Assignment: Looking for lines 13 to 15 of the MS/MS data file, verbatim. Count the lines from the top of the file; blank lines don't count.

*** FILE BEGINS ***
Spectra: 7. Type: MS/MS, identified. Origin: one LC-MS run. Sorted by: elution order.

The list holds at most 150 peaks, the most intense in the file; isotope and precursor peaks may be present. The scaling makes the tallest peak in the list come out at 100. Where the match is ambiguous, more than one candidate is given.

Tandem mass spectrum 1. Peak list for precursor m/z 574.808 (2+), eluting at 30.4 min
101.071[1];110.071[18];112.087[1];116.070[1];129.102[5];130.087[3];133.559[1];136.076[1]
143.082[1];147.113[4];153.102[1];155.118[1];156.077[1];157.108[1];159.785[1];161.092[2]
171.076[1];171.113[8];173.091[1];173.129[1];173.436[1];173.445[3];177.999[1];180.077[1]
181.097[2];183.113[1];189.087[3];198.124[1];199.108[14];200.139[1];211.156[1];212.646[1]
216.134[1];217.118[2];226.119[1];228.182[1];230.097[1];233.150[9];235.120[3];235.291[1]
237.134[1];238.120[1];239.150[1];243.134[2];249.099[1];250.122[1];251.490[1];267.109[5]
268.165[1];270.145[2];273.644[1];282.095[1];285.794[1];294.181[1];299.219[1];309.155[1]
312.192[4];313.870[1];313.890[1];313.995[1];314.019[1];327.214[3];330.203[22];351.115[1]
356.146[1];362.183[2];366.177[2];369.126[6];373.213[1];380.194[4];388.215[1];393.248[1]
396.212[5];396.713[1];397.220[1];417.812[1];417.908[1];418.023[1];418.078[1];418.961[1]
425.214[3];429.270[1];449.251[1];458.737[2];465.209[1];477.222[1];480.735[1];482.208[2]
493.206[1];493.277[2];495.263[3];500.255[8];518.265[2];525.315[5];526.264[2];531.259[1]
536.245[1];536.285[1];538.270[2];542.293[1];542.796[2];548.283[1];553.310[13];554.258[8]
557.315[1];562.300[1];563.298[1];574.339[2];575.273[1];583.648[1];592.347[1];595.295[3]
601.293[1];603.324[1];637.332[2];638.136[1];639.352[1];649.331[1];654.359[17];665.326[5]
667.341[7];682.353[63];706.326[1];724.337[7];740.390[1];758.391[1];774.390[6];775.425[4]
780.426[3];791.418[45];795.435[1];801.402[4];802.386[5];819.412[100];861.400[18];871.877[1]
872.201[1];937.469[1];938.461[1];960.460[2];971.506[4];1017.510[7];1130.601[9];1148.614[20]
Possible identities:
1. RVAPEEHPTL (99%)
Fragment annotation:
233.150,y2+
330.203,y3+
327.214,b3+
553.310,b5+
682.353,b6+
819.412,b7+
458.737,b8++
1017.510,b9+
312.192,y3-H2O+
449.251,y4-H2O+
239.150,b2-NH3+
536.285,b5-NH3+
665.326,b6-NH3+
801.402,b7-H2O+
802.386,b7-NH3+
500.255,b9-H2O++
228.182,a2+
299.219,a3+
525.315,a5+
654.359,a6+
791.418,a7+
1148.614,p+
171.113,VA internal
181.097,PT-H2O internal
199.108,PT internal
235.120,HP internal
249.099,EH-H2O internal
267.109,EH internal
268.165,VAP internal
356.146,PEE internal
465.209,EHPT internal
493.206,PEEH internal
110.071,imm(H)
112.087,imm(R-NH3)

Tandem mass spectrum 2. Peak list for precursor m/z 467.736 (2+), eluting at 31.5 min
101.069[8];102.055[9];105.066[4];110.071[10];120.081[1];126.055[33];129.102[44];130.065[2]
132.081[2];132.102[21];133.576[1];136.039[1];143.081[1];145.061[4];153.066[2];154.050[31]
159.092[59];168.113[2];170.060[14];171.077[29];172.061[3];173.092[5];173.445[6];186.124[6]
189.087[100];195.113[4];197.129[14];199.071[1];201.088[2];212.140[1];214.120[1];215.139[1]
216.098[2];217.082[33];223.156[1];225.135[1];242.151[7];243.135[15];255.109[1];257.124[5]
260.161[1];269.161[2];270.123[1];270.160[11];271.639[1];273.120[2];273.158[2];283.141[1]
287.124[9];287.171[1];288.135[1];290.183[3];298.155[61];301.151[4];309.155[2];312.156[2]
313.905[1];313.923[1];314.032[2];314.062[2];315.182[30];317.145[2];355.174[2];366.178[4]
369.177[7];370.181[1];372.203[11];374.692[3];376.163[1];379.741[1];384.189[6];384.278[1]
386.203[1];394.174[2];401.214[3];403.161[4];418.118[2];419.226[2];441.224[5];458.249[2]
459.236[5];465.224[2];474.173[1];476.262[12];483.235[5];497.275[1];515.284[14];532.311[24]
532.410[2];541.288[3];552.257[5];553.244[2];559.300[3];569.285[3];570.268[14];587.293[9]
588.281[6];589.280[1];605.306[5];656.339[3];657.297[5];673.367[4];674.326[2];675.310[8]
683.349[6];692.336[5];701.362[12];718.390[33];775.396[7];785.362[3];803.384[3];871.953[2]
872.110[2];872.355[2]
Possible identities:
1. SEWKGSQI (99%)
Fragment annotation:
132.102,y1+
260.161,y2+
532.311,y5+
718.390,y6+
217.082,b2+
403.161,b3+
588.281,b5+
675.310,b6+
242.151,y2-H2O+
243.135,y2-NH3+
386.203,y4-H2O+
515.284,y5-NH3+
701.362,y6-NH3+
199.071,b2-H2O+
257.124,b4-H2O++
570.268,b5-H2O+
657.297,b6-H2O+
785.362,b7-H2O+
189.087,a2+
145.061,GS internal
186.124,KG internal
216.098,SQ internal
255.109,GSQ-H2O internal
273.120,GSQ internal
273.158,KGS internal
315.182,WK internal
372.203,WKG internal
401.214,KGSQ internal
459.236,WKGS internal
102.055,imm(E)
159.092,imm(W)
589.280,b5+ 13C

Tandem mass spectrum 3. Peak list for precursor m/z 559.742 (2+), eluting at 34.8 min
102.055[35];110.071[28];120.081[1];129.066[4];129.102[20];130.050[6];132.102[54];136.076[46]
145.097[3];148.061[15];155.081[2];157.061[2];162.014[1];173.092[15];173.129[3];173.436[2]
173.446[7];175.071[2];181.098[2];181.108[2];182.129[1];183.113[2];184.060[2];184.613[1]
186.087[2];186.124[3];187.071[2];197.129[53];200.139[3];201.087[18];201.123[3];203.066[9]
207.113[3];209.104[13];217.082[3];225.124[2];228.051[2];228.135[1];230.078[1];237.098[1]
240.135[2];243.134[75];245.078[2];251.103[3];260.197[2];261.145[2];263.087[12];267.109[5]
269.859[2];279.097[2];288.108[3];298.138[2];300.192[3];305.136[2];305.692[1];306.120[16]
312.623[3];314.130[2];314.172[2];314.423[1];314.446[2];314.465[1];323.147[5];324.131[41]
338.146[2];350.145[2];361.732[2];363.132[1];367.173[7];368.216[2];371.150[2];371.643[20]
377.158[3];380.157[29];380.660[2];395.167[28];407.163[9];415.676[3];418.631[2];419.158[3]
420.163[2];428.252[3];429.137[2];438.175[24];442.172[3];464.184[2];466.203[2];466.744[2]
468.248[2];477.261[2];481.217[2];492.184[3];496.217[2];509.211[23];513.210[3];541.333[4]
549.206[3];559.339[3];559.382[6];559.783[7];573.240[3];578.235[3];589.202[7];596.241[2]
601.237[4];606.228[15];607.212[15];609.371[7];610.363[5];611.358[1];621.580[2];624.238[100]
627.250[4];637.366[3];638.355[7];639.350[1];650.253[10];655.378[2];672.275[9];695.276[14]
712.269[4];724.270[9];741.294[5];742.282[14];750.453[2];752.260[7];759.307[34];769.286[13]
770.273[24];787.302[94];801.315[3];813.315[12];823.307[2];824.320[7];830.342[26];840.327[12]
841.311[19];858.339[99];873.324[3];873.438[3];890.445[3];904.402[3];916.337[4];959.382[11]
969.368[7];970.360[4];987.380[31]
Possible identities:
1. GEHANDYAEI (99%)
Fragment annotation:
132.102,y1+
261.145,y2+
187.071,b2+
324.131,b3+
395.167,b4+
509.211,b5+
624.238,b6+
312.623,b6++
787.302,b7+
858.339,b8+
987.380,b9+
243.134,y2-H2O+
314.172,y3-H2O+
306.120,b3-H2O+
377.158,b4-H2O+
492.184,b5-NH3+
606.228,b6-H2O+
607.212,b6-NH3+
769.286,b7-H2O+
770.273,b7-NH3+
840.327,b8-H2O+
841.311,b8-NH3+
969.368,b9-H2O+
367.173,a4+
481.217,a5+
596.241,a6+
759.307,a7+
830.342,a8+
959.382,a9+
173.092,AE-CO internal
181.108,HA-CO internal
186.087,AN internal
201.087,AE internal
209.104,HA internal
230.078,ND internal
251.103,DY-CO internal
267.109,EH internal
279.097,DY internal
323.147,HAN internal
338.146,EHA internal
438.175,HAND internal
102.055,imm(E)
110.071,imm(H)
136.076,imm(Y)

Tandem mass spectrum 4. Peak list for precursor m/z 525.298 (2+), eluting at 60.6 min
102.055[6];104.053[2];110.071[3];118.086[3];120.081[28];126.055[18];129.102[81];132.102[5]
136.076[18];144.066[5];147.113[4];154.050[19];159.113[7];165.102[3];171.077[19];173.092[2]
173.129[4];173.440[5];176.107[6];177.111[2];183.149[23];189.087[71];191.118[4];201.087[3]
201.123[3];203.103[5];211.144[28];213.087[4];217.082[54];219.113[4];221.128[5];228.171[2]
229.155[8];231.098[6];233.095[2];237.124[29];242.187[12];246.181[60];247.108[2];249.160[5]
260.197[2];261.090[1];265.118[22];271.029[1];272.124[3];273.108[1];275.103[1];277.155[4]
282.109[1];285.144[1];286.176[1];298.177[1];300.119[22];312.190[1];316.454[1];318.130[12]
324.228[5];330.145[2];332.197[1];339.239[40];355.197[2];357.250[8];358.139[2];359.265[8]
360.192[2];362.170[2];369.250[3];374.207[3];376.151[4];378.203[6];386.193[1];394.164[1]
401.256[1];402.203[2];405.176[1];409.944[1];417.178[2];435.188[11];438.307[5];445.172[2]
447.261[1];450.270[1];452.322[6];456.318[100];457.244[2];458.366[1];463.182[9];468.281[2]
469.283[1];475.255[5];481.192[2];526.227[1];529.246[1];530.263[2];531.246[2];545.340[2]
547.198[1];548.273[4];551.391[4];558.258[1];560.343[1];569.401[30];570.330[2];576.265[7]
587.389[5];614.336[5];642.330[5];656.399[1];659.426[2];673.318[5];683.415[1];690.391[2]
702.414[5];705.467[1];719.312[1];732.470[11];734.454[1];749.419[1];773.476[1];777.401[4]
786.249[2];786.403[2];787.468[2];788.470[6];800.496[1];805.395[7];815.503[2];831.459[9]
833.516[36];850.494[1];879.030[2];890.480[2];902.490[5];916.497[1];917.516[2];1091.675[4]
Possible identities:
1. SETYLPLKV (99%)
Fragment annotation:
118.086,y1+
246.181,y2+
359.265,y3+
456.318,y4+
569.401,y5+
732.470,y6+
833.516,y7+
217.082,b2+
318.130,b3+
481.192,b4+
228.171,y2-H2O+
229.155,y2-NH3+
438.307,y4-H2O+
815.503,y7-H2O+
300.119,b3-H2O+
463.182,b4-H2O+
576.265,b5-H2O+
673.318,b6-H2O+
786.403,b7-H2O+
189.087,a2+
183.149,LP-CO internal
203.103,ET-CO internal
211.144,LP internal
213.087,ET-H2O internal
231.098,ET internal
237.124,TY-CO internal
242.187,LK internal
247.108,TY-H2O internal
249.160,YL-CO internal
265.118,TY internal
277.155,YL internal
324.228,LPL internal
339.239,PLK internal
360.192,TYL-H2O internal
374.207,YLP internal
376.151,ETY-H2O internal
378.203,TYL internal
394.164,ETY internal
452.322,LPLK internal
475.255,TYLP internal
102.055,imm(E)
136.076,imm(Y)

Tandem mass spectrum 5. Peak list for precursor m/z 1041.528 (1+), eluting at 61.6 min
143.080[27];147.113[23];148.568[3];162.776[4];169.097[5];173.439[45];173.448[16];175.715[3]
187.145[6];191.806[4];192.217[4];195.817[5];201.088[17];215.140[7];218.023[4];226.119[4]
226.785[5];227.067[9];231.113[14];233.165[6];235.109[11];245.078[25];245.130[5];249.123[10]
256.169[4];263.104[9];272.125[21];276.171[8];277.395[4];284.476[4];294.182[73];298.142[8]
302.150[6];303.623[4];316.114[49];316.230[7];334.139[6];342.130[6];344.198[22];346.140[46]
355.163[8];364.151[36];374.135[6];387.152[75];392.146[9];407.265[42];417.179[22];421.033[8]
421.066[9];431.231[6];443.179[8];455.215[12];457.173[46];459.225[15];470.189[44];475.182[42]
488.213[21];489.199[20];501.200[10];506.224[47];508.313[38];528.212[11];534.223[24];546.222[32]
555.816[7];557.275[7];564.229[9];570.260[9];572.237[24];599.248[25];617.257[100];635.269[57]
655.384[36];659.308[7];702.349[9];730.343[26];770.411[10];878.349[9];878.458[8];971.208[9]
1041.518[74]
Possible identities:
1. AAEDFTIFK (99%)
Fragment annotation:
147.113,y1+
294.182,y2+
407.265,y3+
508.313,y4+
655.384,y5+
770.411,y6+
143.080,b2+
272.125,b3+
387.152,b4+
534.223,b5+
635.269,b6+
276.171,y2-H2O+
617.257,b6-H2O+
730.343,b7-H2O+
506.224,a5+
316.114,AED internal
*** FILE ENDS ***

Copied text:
396.212[5];396.713[1];397.220[1];417.812[1];417.908[1];418.023[1];418.078[1];418.961[1]
425.214[3];429.270[1];449.251[1];458.737[2];465.209[1];477.222[1];480.735[1];482.208[2]
493.206[1];493.277[2];495.263[3];500.255[8];518.265[2];525.315[5];526.264[2];531.259[1]